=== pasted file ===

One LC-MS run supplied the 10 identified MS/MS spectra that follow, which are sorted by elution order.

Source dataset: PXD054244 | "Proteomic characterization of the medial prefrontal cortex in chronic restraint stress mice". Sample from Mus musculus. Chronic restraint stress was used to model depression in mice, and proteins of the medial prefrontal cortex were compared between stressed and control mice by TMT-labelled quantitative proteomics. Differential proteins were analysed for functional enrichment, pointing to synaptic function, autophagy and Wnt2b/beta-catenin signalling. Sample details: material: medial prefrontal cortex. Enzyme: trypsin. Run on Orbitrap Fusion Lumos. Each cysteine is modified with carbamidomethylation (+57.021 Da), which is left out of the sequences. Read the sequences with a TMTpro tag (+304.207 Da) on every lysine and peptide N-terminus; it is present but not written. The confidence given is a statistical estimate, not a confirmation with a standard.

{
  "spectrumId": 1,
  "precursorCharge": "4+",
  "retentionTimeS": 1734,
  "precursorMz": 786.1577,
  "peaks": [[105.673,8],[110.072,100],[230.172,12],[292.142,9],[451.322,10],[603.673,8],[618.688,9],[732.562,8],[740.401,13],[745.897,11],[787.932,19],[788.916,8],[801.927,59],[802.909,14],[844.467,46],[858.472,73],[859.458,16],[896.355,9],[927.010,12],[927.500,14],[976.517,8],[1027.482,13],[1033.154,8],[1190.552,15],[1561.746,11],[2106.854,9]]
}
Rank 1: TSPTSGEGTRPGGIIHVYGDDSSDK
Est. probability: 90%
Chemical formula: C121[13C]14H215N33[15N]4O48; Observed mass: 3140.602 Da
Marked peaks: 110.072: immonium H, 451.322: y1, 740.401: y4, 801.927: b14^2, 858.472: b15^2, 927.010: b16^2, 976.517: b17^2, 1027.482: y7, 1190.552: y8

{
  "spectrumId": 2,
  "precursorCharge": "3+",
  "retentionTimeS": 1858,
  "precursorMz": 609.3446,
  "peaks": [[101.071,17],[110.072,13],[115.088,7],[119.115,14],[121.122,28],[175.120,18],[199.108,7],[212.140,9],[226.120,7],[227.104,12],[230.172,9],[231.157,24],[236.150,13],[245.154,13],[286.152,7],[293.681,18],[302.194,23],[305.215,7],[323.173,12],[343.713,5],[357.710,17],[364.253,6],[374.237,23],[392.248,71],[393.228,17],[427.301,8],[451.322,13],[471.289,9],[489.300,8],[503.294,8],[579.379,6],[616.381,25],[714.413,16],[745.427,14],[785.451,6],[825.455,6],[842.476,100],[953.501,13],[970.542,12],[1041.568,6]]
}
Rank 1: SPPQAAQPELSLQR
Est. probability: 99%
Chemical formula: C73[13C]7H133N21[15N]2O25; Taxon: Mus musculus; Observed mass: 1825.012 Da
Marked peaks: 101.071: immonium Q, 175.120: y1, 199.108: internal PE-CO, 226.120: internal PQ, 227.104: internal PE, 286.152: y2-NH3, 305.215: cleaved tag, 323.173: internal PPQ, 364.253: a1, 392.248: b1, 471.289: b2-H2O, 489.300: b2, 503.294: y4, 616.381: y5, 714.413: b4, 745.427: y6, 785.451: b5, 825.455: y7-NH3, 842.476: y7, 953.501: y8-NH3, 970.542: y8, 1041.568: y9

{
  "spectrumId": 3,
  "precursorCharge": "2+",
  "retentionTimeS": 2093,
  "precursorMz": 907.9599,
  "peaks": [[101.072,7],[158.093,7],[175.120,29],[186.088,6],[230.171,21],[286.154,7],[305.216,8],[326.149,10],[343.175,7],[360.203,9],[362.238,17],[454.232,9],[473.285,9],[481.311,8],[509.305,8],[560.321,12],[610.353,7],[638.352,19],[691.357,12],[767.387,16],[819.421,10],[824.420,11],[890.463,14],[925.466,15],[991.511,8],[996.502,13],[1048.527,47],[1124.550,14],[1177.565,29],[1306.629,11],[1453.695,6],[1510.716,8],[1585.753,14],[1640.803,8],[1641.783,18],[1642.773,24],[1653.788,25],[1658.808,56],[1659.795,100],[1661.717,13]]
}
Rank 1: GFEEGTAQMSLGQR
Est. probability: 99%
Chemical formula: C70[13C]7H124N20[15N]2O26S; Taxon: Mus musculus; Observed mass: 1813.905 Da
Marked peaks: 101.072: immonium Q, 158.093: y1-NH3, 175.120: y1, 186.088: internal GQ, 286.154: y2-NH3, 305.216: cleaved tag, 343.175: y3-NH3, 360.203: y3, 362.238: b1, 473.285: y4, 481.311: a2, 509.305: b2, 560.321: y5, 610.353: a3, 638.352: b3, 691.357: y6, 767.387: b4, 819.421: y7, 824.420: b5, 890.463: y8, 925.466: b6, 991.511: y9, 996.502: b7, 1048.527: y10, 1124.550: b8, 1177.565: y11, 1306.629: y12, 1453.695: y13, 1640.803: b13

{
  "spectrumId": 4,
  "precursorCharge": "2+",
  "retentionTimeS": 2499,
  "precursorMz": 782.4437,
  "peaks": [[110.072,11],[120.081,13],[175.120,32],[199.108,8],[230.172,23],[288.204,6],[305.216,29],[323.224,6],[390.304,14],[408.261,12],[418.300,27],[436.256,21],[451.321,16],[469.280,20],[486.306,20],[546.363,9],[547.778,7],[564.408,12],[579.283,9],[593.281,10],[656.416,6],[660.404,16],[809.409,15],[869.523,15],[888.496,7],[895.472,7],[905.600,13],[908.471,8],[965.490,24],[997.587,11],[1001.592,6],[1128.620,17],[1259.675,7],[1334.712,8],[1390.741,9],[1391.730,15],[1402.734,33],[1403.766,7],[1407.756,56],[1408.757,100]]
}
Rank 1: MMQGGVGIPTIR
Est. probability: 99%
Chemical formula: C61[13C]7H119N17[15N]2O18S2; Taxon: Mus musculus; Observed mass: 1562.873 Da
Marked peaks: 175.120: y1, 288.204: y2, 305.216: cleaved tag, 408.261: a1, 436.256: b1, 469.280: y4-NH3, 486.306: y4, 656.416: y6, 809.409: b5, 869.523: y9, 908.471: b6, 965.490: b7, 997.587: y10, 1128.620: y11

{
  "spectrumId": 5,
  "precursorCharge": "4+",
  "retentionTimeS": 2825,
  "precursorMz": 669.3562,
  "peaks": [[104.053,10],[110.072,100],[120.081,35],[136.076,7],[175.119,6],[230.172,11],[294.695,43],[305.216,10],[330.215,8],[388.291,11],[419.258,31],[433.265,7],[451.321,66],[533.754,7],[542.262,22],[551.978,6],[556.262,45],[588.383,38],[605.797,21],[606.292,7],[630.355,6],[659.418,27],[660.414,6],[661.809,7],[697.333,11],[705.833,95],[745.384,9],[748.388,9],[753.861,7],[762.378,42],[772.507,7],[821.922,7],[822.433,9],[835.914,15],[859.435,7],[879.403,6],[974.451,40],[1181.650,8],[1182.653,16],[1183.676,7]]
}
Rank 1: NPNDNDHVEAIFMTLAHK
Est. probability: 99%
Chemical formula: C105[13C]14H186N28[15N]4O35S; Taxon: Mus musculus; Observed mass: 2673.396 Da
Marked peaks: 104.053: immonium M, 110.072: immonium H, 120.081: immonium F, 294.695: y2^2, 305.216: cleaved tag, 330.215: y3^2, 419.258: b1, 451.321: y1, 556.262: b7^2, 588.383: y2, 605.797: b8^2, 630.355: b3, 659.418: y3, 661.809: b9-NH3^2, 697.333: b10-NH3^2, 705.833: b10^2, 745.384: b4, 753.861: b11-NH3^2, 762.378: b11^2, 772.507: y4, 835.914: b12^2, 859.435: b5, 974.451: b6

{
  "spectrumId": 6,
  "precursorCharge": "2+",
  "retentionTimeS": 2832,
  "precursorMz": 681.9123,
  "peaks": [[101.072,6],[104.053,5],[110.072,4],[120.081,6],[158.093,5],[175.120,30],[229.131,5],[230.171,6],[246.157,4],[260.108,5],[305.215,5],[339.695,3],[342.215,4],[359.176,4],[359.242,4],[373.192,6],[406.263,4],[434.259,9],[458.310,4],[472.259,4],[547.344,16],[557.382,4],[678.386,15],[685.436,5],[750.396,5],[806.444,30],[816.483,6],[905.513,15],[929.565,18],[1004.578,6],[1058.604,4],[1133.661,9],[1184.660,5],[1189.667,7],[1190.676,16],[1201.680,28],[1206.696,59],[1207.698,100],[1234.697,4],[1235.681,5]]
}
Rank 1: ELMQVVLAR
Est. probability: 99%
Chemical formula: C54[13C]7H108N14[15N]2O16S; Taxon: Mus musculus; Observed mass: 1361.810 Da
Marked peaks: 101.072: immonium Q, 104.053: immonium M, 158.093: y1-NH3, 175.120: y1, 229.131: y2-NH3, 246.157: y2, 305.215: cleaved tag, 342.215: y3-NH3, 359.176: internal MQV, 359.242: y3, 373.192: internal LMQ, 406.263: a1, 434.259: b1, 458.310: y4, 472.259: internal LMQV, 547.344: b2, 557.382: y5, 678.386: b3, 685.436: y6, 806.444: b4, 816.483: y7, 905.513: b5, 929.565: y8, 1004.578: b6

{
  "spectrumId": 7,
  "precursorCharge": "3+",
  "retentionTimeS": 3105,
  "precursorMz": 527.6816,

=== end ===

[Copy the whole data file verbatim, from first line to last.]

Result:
One LC-MS run supplied the 10 identified MS/MS spectra that follow, which are sorted by elution order.

Source dataset: PXD054244 | "Proteomic characterization of the medial prefrontal cortex in chronic restraint stress mice". Sample from Mus musculus. Chronic restraint stress was used to model depression in mice, and proteins of the medial prefrontal cortex were compared between stressed and control mice by TMT-labelled quantitative proteomics. Differential proteins were analysed for functional enrichment, pointing to synaptic function, autophagy and Wnt2b/beta-catenin signalling. Sample details: material: medial prefrontal cortex. Enzyme: trypsin. Run on Orbitrap Fusion Lumos. Each cysteine is modified with carbamidomethylation (+57.021 Da), which is left out of the sequences. Read the sequences with a TMTpro tag (+304.207 Da) on every lysine and peptide N-terminus; it is present but not written. The confidence given is a statistical estimate, not a confirmation with a standard.

{
  "spectrumId": 1,
  "precursorCharge": "4+",
  "retentionTimeS": 1734,
  "precursorMz": 786.1577,
  "peaks": [[105.673,8],[110.072,100],[230.172,12],[292.142,9],[451.322,10],[603.673,8],[618.688,9],[732.562,8],[740.401,13],[745.897,11],[787.932,19],[788.916,8],[801.927,59],[802.909,14],[844.467,46],[858.472,73],[859.458,16],[896.355,9],[927.010,12],[927.500,14],[976.517,8],[1027.482,13],[1033.154,8],[1190.552,15],[1561.746,11],[2106.854,9]]
}
Rank 1: TSPTSGEGTRPGGIIHVYGDDSSDK
Est. probability: 90%
Chemical formula: C121[13C]14H215N33[15N]4O48; Observed mass: 3140.602 Da
Marked peaks: 110.072: immonium H, 451.322: y1, 740.401: y4, 801.927: b14^2, 858.472: b15^2, 927.010: b16^2, 976.517: b17^2, 1027.482: y7, 1190.552: y8

{
  "spectrumId": 2,
  "precursorCharge": "3+",
  "retentionTimeS": 1858,
  "precursorMz": 609.3446,
  "peaks": [[101.071,17],[110.072,13],[115.088,7],[119.115,14],[121.122,28],[175.120,18],[199.108,7],[212.140,9],[226.120,7],[227.104,12],[230.172,9],[231.157,24],[236.150,13],[245.154,13],[286.152,7],[293.681,18],[302.194,23],[305.215,7],[323.173,12],[343.713,5],[357.710,17],[364.253,6],[374.237,23],[392.248,71],[393.228,17],[427.301,8],[451.322,13],[471.289,9],[489.300,8],[503.294,8],[579.379,6],[616.381,25],[714.413,16],[745.427,14],[785.451,6],[825.455,6],[842.476,100],[953.501,13],[970.542,12],[1041.568,6]]
}
Rank 1: SPPQAAQPELSLQR
Est. probability: 99%
Chemical formula: C73[13C]7H133N21[15N]2O25; Taxon: Mus musculus; Observed mass: 1825.012 Da
Marked peaks: 101.071: immonium Q, 175.120: y1, 199.108: internal PE-CO, 226.120: internal PQ, 227.104: internal PE, 286.152: y2-NH3, 305.215: cleaved tag, 323.173: internal PPQ, 364.253: a1, 392.248: b1, 471.289: b2-H2O, 489.300: b2, 503.294: y4, 616.381: y5, 714.413: b4, 745.427: y6, 785.451: b5, 825.455: y7-NH3, 842.476: y7, 953.501: y8-NH3, 970.542: y8, 1041.568: y9

{
  "spectrumId": 3,
  "precursorCharge": "2+",
  "retentionTimeS": 2093,
  "precursorMz": 907.9599,
  "peaks": [[101.072,7],[158.093,7],[175.120,29],[186.088,6],[230.171,21],[286.154,7],[305.216,8],[326.149,10],[343.175,7],[360.203,9],[362.238,17],[454.232,9],[473.285,9],[481.311,8],[509.305,8],[560.321,12],[610.353,7],[638.352,19],[691.357,12],[767.387,16],[819.421,10],[824.420,11],[890.463,14],[925.466,15],[991.511,8],[996.502,13],[1048.527,47],[1124.550,14],[1177.565,29],[1306.629,11],[1453.695,6],[1510.716,8],[1585.753,14],[1640.803,8],[1641.783,18],[1642.773,24],[1653.788,25],[1658.808,56],[1659.795,100],[1661.717,13]]
}
Rank 1: GFEEGTAQMSLGQR
Est. probability: 99%
Chemical formula: C70[13C]7H124N20[15N]2O26S; Taxon: Mus musculus; Observed mass: 1813.905 Da
Marked peaks: 101.072: immonium Q, 158.093: y1-NH3, 175.120: y1, 186.088: internal GQ, 286.154: y2-NH3, 305.216: cleaved tag, 343.175: y3-NH3, 360.203: y3, 362.238: b1, 473.285: y4, 481.311: a2, 509.305: b2, 560.321: y5, 610.353: a3, 638.352: b3, 691.357: y6, 767.387: b4, 819.421: y7, 824.420: b5, 890.463: y8, 925.466: b6, 991.511: y9, 996.502: b7, 1048.527: y10, 1124.550: b8, 1177.565: y11, 1306.629: y12, 1453.695: y13, 1640.803: b13

{
  "spectrumId": 4,
  "precursorCharge": "2+",
  "retentionTimeS": 2499,
  "precursorMz": 782.4437,
  "peaks": [[110.072,11],[120.081,13],[175.120,32],[199.108,8],[230.172,23],[288.204,6],[305.216,29],[323.224,6],[390.304,14],[408.261,12],[418.300,27],[436.256,21],[451.321,16],[469.280,20],[486.306,20],[546.363,9],[547.778,7],[564.408,12],[579.283,9],[593.281,10],[656.416,6],[660.404,16],[809.409,15],[869.523,15],[888.496,7],[895.472,7],[905.600,13],[908.471,8],[965.490,24],[997.587,11],[1001.592,6],[1128.620,17],[1259.675,7],[1334.712,8],[1390.741,9],[1391.730,15],[1402.734,33],[1403.766,7],[1407.756,56],[1408.757,100]]
}
Rank 1: MMQGGVGIPTIR
Est. probability: 99%
Chemical formula: C61[13C]7H119N17[15N]2O18S2; Taxon: Mus musculus; Observed mass: 1562.873 Da
Marked peaks: 175.120: y1, 288.204: y2, 305.216: cleaved tag, 408.261: a1, 436.256: b1, 469.280: y4-NH3, 486.306: y4, 656.416: y6, 809.409: b5, 869.523: y9, 908.471: b6, 965.490: b7, 997.587: y10, 1128.620: y11

{
  "spectrumId": 5,
  "precursorCharge": "4+",
  "retentionTimeS": 2825,
  "precursorMz": 669.3562,
  "peaks": [[104.053,10],[110.072,100],[120.081,35],[136.076,7],[175.119,6],[230.172,11],[294.695,43],[305.216,10],[330.215,8],[388.291,11],[419.258,31],[433.265,7],[451.321,66],[533.754,7],[542.262,22],[551.978,6],[556.262,45],[588.383,38],[605.797,21],[606.292,7],[630.355,6],[659.418,27],[660.414,6],[661.809,7],[697.333,11],[705.833,95],[745.384,9],[748.388,9],[753.861,7],[762.378,42],[772.507,7],[821.922,7],[822.433,9],[835.914,15],[859.435,7],[879.403,6],[974.451,40],[1181.650,8],[1182.653,16],[1183.676,7]]
}
Rank 1: NPNDNDHVEAIFMTLAHK
Est. probability: 99%
Chemical formula: C105[13C]14H186N28[15N]4O35S; Taxon: Mus musculus; Observed mass: 2673.396 Da
Marked peaks: 104.053: immonium M, 110.072: immonium H, 120.081: immonium F, 294.695: y2^2, 305.216: cleaved tag, 330.215: y3^2, 419.258: b1, 451.321: y1, 556.262: b7^2, 588.383: y2, 605.797: b8^2, 630.355: b3, 659.418: y3, 661.809: b9-NH3^2, 697.333: b10-NH3^2, 705.833: b10^2, 745.384: b4, 753.861: b11-NH3^2, 762.378: b11^2, 772.507: y4, 835.914: b12^2, 859.435: b5, 974.451: b6

{
  "spectrumId": 6,
  "precursorCharge": "2+",
  "retentionTimeS": 2832,
  "precursorMz": 681.9123,
  "peaks": [[101.072,6],[104.053,5],[110.072,4],[120.081,6],[158.093,5],[175.120,30],[229.131,5],[230.171,6],[246.157,4],[260.108,5],[305.215,5],[339.695,3],[342.215,4],[359.176,4],[359.242,4],[373.192,6],[406.263,4],[434.259,9],[458.310,4],[472.259,4],[547.344,16],[557.382,4],[678.386,15],[685.436,5],[750.396,5],[806.444,30],[816.483,6],[905.513,15],[929.565,18],[1004.578,6],[1058.604,4],[1133.661,9],[1184.660,5],[1189.667,7],[1190.676,16],[1201.680,28],[1206.696,59],[1207.698,100],[1234.697,4],[1235.681,5]]
}
Rank 1: ELMQVVLAR
Est. probability: 99%
Chemical formula: C54[13C]7H108N14[15N]2O16S; Taxon: Mus musculus; Observed mass: 1361.810 Da
Marked peaks: 101.072: immonium Q, 104.053: immonium M, 158.093: y1-NH3, 175.120: y1, 229.131: y2-NH3, 246.157: y2, 305.215: cleaved tag, 342.215: y3-NH3, 359.176: internal MQV, 359.242: y3, 373.192: internal LMQ, 406.263: a1, 434.259: b1, 458.310: y4, 472.259: internal LMQV, 547.344: b2, 557.382: y5, 678.386: b3, 685.436: y6, 806.444: b4, 816.483: y7, 905.513: b5, 929.565: y8, 1004.578: b6

{
  "spectrumId": 7,
  "precursorCharge": "3+",
  "retentionTimeS": 3105,
  "precursorMz": 527.6816,